But that burden may soon get lighter. CBS Sacramento reports California may put between $25 and $35 million into child care programs to make day care more affordable for parents with kids under 3 years old.

Assembly Bill 452, introduced this week, could see $10 million dollars funneled into Early Head Start (which currently gets no money from the state but does get federal funding) and tens of millions more would be spent on childcare for kids under three.

The bill seeks to rectify a broken childcare system. Right now, only about 14% of eligible infants and toddlers are enrolled in subsidized programs in California, and in 2017, only 7% of eligible children younger than three years of age accessed Early Head Start.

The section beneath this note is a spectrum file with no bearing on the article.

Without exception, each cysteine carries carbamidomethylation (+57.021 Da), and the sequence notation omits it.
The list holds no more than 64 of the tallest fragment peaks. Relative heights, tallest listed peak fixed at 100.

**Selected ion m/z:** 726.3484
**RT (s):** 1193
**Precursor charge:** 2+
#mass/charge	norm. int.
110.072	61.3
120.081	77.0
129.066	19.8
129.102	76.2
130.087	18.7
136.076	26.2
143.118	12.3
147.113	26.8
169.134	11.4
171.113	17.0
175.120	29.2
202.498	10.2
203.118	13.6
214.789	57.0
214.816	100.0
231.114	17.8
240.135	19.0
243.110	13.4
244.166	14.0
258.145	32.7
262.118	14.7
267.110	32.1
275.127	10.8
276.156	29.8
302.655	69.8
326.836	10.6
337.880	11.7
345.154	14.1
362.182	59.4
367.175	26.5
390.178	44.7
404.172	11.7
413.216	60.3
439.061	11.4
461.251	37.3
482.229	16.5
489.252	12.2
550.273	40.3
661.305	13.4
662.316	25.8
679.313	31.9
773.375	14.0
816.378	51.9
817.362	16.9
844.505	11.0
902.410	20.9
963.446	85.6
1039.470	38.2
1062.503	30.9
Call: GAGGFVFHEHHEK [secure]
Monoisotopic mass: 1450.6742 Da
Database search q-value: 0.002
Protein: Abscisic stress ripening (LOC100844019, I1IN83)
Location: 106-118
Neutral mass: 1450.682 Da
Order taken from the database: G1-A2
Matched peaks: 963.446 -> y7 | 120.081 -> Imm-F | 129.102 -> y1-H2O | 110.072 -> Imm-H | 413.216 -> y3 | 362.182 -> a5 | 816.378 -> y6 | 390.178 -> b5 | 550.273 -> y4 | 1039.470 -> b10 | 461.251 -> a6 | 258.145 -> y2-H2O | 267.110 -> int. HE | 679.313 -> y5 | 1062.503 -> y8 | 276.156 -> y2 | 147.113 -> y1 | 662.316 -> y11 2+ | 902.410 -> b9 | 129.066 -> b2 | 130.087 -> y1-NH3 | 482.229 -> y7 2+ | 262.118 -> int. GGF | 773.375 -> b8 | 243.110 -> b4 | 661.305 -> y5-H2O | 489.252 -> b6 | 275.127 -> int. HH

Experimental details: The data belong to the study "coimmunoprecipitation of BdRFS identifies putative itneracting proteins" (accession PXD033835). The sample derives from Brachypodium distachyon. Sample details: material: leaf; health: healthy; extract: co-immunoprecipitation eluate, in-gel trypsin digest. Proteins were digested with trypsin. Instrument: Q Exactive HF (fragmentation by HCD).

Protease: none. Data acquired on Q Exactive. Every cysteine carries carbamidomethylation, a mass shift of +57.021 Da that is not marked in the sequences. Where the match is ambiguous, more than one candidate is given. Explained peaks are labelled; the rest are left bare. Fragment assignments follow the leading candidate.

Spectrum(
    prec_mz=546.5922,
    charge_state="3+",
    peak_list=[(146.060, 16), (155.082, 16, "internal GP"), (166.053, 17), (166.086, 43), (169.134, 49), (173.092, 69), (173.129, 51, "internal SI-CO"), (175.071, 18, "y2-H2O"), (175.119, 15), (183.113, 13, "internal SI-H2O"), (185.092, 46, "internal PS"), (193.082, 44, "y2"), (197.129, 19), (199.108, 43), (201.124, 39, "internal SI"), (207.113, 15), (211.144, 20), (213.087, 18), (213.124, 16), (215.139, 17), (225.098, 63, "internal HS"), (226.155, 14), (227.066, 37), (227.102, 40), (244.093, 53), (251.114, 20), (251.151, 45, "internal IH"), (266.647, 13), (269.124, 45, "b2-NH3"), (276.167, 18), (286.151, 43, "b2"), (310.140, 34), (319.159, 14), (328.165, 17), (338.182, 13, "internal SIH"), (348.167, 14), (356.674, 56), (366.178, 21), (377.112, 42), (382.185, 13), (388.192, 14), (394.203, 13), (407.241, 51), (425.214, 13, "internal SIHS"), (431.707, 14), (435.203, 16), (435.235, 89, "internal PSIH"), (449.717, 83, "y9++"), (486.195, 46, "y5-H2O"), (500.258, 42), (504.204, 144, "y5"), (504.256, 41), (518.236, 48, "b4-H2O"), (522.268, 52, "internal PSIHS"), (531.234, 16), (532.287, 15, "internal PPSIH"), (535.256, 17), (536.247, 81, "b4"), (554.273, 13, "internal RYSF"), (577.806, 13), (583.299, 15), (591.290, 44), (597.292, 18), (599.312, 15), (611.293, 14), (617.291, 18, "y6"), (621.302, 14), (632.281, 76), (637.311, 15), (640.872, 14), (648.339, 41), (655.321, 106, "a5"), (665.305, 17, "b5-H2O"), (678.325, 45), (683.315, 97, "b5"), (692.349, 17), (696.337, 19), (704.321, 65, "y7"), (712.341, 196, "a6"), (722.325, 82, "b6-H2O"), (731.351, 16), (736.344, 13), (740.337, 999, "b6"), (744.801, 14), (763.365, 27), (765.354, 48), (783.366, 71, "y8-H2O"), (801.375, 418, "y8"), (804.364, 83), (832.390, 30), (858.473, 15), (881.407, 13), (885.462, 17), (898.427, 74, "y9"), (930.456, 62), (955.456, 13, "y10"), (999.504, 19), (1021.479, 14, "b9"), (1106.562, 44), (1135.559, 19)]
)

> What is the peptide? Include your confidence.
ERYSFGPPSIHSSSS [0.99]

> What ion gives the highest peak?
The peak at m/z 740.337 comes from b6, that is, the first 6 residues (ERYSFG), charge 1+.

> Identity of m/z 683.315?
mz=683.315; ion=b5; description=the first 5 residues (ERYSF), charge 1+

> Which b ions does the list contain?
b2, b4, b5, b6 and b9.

An influx of between $25 to $35 million dollars could see more spaces open up for kids under three, as Bill 452, if passed, would see the creation of "grants to develop childcare facilities that serve children from birth to three years of age."

This piece of proposed legislation comes weeks after California's governor announced an ambitious plan for paid parental leave, and as another bill, AB 123, seeks to strengthen the state's pre-kindergarten program.

Right now, it is difficult for some working parents to make a life in California, but by investing in families, the state's lawmakers could change that and change California's future for the better.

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When a mama gets married, in most cases she wants her children to be part of her big day. Photographers are used to hearing bride-to-be moms request lots of pictures of their big day, but when wedding photographer Laura Schaefer of Fire and Gold Photography heard her client Dalton Mort planned to wear her 2-year-old daughter Ellora instead of a veil, she was thrilled.